Brantley Lake, New Mexico, USA

Lake Locations:

USA - Southwest - New Mexico - Southeast -

Also known as:  Brantley Reservior

No place in Southeast New Mexico represents water recreation like Brantley Lake. The relatively new reservoir has a state park along its shores, complete with campground, day use area and two boat ramps. The desert surroundings of Brantley Lake State Park feature sand dunes in constantly-changing patterns and colors ranging from white to tan to reddish-brown. The dunes add a stark contrast to the welcoming blues of the over-3000-acre Brantley Lake. The lake doesn’t get heavy usage because it is not visible from the main highway. Local residents of the small City of Carlsbad know Brantley Lake well, and many make the 20-minute drive to take advantage of swimming, boating and fishing on the beautiful pool.

Two day use areas offer plenty of water access to daily visitors. Both the Seven Rivers Day Use Area and the East Day Use Area are open from March to September and offer swim beaches, picnic grounds, rest rooms, playground and boat launching facilities. No water or electricity is available at the Seven Rivers Day Use Area, although trails leading from the area provide for primitive campsites. Although there are no marinas located on Brantley Lake, rentals can be arranged that will be delivered to the lake. Lake cruises can also be arranged with outside vendors. Many watercraft owners bring their own jet skis, water ski boats, sailboats, canoes and kayaks to launch on Brantley Lake on hot summer weekends. A wind warning light within sight of most of the lake warns boaters of advancing wind-related dangers. Park staff operate patrol boats on the reservoir. Several special events are coordinated by park rangers each year, including an Earth Day Shoreline Sweep, Kids Fishing Clinic, and Go Fly a Kite in March, along with Saturday night campground programs.

Brantley Lake offers a year-round campground that can accommodate up to 52 camping units. The campground is popular with RVers who appreciate a quiet and serene camping area. The wide open spaces display beautiful night skies. A Visitors Center is open from May to September on the entrance road. Extensive landscaping is in place to provide shade trees and wind shelter. A short interpretive trail and a longer 2.2-mile trail are already developed, with another short loop from the campground to the lakeshore and back. The Brantley Wildlife Management Area (WMA) lies both north of the lake and south of the dam. The entire Pecos River Valley is a major flyway for migrating birds and waterfowl, so a variety of waterfowl may be found on the lake any time of the year. The WMA also holds mule deer, coyote, jack rabbit, ground squirrel, kit and grey fox, porcupine, bobcat, raccoon and other desert dwellers.

Fishing is always a favorite at Brantley Lake. A fishing pier is provided, and the lake has been stocked with channel catfish, walleye,largemouth bass, crappie, white bass and bluegill. Recent testing has shown the fish carry higher than optimal levels of DDT, so eating the day’s catch is not advised. Water levels on the lake vary drastically, depending on the flow of the main incoming river, the Pecos. Other small creeks also feed the reservoir, which was intended partially to provide irrigation water and flood control.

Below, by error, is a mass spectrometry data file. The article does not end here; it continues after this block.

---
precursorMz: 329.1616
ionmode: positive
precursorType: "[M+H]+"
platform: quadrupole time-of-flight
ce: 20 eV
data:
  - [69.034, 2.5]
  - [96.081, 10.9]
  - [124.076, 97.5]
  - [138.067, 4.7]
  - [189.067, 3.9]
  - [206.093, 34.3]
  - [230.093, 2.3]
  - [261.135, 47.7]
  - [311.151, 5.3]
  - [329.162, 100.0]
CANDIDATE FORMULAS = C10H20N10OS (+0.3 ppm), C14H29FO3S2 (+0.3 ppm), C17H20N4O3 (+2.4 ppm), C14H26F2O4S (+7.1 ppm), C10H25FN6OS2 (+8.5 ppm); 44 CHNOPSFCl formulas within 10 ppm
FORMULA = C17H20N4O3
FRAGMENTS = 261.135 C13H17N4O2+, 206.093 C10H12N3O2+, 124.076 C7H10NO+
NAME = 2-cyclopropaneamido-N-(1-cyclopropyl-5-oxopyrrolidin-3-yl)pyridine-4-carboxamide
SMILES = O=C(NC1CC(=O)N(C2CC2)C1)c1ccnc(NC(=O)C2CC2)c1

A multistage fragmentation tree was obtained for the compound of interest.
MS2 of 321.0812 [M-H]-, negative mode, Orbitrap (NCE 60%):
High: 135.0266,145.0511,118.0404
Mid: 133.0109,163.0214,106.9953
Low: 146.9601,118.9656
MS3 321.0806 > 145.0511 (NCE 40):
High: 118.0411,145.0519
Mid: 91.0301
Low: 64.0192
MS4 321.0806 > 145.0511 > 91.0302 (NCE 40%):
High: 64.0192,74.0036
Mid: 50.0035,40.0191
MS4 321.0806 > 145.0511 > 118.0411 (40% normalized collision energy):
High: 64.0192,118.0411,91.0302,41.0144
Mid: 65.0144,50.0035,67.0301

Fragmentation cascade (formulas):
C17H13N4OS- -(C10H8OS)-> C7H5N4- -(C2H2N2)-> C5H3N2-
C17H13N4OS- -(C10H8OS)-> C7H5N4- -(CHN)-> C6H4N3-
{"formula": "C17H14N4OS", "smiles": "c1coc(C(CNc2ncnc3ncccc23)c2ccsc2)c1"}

The dam was constructed in 1988 to replace the upstream McMillan Dam which was in danger of failing. Due to seepage into the porous limestone under Lake McMillan, stored water was being lost as well as undermining the existing dam. The new Brantley Lake Dam was built on a different geological formation to the south where it would be less prone to seepage. The former Lake McMillan is now a part of the Brantley Wildlife Management Area. The former town of Seven Rivers, a major crossing on the Goodnight-Loving Trail and refuge of numerous outlaws, now lies under the waters of Brantley Lake.

The same kinds of limestone formations that lay under Lake McMillan also helped to create the many caverns located in the Carlsbad area. Famed Carlsbad Caverns National Park is located a few miles south of Brantley Lake, making the campground a fine choice as home base for touring the area. Interestingly, the huge caverns were not created entirely by water seepage through the limestone rock; they were also hollowed from below by percolating chemicals from petroleum reserves. The massive caverns are something no visitor to Southern New Mexico should miss seeing.

Those who prefer more modern accommodations will find plenty of lodging choices around the City of Carlsbad, with a number of large hotels, smaller motels, ranch stays and bed & breakfasts nearby. Besides offering a variety of restaurants and services, Carlsbad is home to several cultural facilities geared to entertaining and enlightening Carlsbad visitors. The oldest municipal museum in New Mexico, the Carlsbad Museum & Art Center, has been in operation since 1911. The facility houses an extensive collection of Native American ceramics, including Anasazi, Mesa Verde, early Mogollon and early historic period pottery. The museum’s art collection features the best of New Mexican artists. Other exhibits include cave photography and cultural exhibits. Local artisans’ shops offer a variety of unique gift items and ‘objet d’art’ souvenir pieces that will delight the casual collector.